Colombia peace accord set to open up areas with mining potential

Friday, September 29, 2017

The Colombian peace accord signed last year to end Latin America's oldest insurgency opens up vast areas of land for mining exploration, an industry official said.

While Colombia lags neighbors Peru and Ecuador in terms of mineral exploration, the country offers considerable potential for copper, nickel and precious metals, Santiago Ángel, head of the country's mining association ACM, told BNamericas.

Start your 15 day free trial now!


Already a subscriber? Please, login

President Juan Manuel Santos reached a definitive peace deal last November with the FARC, whose 8,000 fighters were finally disarmed in June, ending over half a century of conflict.

The guerrilla movement, financed by extortion, kidnappings, drug trafficking and illegal mining, was once believed to control as much as a third of the country's 1.14Mkm2 territory, including Caquetá, Meta, Guaviare, Putumayo, Huila, Tolima and Nariño departments.

"We believe this represents a great opportunity. There are areas that have not been explored," Ángel said in an interview in the Peruvian city of Arequipa. "However, if we don't create incentives for exploration, it will be difficult."

Less than 4% of Colombia's territory has been subject to geophysical exploration, according to consultancy firm Norton Rose Fulbright. Miners staked out 8,971 claims covering an area of 4.43Mha in 2015.

President Juan Manuel Santos, who met in April with executives from AngloGold Ashanti, Eco Oro Minerals, Red Eagle Mining, Continental Gold, Drummond, Cerrejón and Prodeco, agreed to work on legislation regulating mining certification, infrastructure tax swaps and prior consultation with communities, according to Ángel.

Colombia, where the mining industry is largely centered around coal, needs more competitive conditions to attract foreign investment due to social conflicts and adverse legal rulings, he said. Miners in Colombia invested on average US$1.492bn/y over the past five years, compared with US$2.147bn/y in Mexico and US$7.815bn in Peru, according to ACM.

AngloGold suspended its US$2bn La Colosa gold project in April after a local community voted to ban mining in the area due to environmental concerns, while the government last year prohibited mining operations in ecosystems known as páramos, delaying Eco Oro's Angostura gold-silver project.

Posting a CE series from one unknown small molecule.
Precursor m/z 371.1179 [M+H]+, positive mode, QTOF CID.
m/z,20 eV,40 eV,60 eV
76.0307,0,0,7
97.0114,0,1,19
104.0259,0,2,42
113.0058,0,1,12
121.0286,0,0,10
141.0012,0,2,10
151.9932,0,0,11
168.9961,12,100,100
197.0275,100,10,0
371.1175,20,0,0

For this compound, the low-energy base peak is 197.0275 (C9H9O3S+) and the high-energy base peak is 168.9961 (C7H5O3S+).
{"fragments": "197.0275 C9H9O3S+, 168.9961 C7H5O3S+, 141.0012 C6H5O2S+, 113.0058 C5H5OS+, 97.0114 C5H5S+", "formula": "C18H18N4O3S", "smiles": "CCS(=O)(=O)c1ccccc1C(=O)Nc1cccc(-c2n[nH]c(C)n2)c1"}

Strikes and violence against mining operations are also common. Last year there were 338 incidents in Colombia, mostly attacks on the country's mining railway lines, according to ACM. Attacks have cost the mining industry 1tn pesos (US$340mn) in lost production over the past three years.


However, miners are looking to spend US$1.5bn in 2017, part of a US$7.6bn, five-year investment program in gold, silver and copper projects, according to the industry group.

Red Eagle is ramping up output at its US$55mn San Ramón gold mine in Antioquia department, while Cerro Matoso, controlled by BHP Billiton spin-off South32, is working on an expansion of its La Esmeralda mine. Canada's Continental also plans to start construction at the US$389mn Buriticá gold-silver project in Antioquia this year after forming a JV with Newmont Mining.

"Without a doubt not just San Ramón marked a milestone. There's also a mine built by Peruvian investors, Antioquia Gold, which is finishing construction," Ángel said. "We're starting to see new mines in the country. There's enormous potential, and we believe copper will be next on the list."

Colombia produced 90.5Mt coal, 81.8Mlb (37,100t) nickel, 1.99Moz gold, 335,248oz silver, 29,481oz platinum, 2.03mn carats of emeralds and 715,692t iron ore in 2016, according to ANM.


The mining industry is also working with the government in an effort to formalize the country's small-scale mining sector known as barequeo, while also pushing for tougher sentences for illegal miners found guilty of money laundering, deforestation and pollution of the Amazon jungle, Ángel said.

Colombia's estimated 180,000 informal miners, now believed to be operating in 25 of the country's 32 departments, generated an estimated 7tn pesos (US$2.3bn) in revenue last year, according to the defense ministry.

The government has identified 7,000 mining operations, which account for 70% of the operations in the country, according to the energy and mines ministry. A 10-day protest by illegal miners halted operations at Gran Colombia Gold last year.